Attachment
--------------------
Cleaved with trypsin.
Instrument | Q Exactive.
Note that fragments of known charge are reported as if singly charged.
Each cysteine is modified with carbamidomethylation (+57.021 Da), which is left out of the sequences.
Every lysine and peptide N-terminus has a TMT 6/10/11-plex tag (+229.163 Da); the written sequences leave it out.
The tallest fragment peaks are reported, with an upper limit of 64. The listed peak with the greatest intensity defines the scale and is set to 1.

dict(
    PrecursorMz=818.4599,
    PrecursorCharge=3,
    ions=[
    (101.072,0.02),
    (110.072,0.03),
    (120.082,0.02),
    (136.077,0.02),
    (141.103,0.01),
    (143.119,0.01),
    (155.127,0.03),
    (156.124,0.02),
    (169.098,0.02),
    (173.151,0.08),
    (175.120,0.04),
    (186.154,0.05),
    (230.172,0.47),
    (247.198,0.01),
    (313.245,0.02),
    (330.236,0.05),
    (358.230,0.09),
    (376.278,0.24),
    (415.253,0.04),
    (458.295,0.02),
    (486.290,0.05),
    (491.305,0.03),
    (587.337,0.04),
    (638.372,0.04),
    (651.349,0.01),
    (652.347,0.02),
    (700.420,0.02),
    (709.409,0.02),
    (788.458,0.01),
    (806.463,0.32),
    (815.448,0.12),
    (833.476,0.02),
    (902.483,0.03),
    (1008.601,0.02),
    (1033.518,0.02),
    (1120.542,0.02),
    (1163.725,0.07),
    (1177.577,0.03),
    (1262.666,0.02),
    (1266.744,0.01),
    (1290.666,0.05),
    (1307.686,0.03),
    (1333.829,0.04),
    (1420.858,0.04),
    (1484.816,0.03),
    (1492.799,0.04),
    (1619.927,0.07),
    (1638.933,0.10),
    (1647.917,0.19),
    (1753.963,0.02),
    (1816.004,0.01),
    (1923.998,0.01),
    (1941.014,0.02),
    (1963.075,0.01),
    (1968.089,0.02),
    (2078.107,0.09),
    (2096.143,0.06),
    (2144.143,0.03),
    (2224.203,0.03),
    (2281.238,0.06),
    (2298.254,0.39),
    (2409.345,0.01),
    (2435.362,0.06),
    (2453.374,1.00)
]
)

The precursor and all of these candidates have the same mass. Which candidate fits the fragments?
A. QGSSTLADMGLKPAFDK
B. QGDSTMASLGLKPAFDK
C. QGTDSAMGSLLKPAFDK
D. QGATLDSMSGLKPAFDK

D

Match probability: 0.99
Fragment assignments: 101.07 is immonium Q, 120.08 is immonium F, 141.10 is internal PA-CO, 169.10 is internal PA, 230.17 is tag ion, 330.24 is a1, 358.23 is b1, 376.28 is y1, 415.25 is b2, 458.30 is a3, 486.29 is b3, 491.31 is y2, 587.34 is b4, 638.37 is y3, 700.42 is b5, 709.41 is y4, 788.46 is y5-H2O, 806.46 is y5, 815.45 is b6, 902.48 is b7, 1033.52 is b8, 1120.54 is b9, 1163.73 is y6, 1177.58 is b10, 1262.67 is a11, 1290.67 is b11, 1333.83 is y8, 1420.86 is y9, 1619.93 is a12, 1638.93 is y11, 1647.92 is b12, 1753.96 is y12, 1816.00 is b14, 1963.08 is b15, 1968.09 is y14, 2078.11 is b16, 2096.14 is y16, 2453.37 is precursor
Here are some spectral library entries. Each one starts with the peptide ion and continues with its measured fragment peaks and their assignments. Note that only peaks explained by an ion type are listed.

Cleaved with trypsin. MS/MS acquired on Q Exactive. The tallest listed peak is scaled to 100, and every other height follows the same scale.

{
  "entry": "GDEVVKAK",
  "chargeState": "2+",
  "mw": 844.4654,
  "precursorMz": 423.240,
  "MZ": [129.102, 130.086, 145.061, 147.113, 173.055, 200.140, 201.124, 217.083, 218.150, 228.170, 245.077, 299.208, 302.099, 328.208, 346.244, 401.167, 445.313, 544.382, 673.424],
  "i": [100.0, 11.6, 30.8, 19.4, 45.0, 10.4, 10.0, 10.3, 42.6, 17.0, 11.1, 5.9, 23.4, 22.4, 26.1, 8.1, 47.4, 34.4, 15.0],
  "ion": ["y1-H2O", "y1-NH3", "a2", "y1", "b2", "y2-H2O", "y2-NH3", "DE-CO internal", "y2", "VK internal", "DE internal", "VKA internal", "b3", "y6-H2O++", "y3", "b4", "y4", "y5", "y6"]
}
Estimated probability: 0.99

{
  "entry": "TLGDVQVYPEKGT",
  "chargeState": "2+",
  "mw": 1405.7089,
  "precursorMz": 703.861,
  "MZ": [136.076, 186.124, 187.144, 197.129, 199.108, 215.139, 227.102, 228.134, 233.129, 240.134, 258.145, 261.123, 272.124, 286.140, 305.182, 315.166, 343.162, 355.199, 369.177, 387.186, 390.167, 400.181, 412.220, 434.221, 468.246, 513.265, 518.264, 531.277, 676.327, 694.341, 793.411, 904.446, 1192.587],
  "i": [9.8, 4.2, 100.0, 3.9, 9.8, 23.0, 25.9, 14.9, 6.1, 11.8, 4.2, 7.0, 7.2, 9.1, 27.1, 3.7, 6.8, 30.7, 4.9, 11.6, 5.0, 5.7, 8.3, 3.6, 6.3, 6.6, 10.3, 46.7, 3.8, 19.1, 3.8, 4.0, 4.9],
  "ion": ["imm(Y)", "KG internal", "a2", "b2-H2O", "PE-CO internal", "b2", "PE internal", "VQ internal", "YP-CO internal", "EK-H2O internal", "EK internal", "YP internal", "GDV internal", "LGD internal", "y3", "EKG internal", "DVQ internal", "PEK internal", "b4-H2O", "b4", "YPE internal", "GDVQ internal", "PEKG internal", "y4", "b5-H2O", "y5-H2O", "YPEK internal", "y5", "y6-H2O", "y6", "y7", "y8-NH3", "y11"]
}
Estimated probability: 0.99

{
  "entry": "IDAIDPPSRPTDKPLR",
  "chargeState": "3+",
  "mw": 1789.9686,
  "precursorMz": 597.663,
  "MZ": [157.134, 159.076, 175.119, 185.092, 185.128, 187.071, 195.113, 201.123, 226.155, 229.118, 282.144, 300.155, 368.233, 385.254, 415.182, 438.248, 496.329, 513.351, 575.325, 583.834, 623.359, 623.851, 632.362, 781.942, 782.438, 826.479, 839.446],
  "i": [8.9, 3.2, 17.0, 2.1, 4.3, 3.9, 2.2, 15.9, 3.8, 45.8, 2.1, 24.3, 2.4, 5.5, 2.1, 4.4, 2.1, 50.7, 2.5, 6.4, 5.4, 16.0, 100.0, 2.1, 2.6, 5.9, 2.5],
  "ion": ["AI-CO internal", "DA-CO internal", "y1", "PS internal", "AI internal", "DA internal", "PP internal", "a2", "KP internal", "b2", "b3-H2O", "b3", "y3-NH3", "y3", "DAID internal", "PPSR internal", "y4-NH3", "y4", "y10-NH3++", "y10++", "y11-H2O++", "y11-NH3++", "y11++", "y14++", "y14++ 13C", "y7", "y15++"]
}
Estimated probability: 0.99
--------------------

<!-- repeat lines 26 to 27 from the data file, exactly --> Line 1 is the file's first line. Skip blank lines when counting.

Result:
    (330.236,0.05),
    (358.230,0.09),